The United States has announced a suspension of its cooperation with Russia on the question of monitoring the truce in Syria and stressed that it was not an easy decision.
"The United States is suspending its participation in bilateral channels with Russia that were established to sustain the Cessation of Hostilities. This is not a decision that was taken lightly," a spokesman for the U.S. Department of State, John Kirby, said in a statement on Monday.
At the same time, "to ensure the safety of our respective military personnel and enable the fight against Daesh [Islamic State, a terrorist organisation banned in Russia], the United States will continue to utilise the channel of communications established with Russia to de-conflict counterterrorism operations in Syria," the spokesperson said.
The U.S. will recall its staff sent earlier to Geneva, which was awaiting the opening of the Joint Implementation Center, Kirby said.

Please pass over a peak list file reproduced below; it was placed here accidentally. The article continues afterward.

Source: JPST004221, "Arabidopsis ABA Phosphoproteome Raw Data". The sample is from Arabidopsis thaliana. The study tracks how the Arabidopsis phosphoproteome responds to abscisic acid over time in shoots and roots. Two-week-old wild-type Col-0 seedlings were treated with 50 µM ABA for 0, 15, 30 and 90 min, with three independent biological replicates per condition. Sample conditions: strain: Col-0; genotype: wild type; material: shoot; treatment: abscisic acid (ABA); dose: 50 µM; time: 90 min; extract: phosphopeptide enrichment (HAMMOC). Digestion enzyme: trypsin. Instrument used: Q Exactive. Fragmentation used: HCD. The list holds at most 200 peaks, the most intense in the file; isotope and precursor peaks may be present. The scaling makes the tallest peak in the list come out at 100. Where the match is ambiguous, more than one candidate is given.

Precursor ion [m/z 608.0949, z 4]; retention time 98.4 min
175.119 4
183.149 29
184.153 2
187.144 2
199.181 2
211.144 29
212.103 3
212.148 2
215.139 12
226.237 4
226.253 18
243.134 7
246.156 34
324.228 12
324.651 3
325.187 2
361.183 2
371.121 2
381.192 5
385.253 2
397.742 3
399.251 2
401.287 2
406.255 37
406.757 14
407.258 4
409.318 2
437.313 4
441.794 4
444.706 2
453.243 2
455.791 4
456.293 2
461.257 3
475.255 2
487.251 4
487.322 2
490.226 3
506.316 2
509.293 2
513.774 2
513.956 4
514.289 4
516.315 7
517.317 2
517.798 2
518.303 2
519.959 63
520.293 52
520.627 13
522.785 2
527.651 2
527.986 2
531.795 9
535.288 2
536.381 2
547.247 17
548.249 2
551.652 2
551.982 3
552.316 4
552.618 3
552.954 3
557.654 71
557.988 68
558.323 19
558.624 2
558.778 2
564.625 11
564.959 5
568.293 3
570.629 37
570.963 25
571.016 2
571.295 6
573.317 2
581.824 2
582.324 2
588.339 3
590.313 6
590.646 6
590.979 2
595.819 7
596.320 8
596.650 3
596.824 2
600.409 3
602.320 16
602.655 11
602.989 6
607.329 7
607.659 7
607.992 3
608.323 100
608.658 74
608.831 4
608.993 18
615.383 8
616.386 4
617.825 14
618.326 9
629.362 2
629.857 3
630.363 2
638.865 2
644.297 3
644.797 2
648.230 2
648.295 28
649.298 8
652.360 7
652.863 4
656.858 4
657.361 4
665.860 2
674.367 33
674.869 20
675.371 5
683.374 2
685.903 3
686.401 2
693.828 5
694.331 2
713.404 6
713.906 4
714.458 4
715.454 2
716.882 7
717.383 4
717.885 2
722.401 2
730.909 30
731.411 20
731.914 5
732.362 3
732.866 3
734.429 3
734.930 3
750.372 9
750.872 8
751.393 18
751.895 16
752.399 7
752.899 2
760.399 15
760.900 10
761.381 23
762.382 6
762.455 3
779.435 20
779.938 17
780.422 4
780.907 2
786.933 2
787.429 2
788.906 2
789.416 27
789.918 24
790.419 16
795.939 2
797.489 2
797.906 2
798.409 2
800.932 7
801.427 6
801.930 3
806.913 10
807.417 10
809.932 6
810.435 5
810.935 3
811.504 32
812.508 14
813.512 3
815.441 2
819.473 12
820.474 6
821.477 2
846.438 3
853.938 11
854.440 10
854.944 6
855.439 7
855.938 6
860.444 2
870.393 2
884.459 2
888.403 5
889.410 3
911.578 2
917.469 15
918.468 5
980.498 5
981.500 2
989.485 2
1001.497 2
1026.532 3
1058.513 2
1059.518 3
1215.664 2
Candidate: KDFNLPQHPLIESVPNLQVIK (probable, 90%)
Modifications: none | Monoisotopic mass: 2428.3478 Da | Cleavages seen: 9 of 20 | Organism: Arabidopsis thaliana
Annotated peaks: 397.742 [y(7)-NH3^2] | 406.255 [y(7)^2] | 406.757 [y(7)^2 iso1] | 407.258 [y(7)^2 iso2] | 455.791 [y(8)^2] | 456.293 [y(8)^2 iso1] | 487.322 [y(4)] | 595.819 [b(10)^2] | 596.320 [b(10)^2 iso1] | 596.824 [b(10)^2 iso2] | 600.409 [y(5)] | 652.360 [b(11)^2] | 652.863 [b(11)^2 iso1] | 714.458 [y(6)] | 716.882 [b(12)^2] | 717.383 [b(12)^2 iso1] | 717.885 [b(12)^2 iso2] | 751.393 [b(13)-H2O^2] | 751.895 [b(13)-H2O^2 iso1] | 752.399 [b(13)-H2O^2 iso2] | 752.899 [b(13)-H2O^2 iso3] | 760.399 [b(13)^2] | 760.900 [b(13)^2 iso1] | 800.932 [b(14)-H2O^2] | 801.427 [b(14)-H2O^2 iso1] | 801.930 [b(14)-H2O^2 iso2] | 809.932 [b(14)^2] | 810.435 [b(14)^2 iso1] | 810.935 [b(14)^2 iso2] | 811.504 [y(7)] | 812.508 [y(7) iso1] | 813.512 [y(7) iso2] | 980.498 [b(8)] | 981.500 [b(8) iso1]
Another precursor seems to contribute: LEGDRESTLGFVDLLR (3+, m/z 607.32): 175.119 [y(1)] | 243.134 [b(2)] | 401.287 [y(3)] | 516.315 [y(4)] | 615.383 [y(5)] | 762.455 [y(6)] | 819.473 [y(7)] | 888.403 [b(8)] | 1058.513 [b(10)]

"Unfortunately, Russia failed to live up to its own commitments - including its obligations under the international humanitarian law and UNSCR 2254 - and was also either unwilling or unable to ensure Syrian regime adherence to the arrangements to which Moscow agreed," the spokesperson said.
"The United States spared no effort in negotiating and attempting to implement an arrangement with Russia aimed at reducing violence, providing unhindered humanitarian access, and degrading terrorist organisations operating in Syria, including Daesh and al-Qaeda in Syria," the diplomat said.
"Russia and the Syrian regime have chosen to pursue a military course, inconsistent with the Cessation of Hostilities, as demonstrated by their intensified attacks against civilian areas, targeting of critical infrastructure such as hospitals, and preventing humanitarian aid from reaching civilians in need, including through the September 19 attack on a humanitarian aid convoy," Kirby said.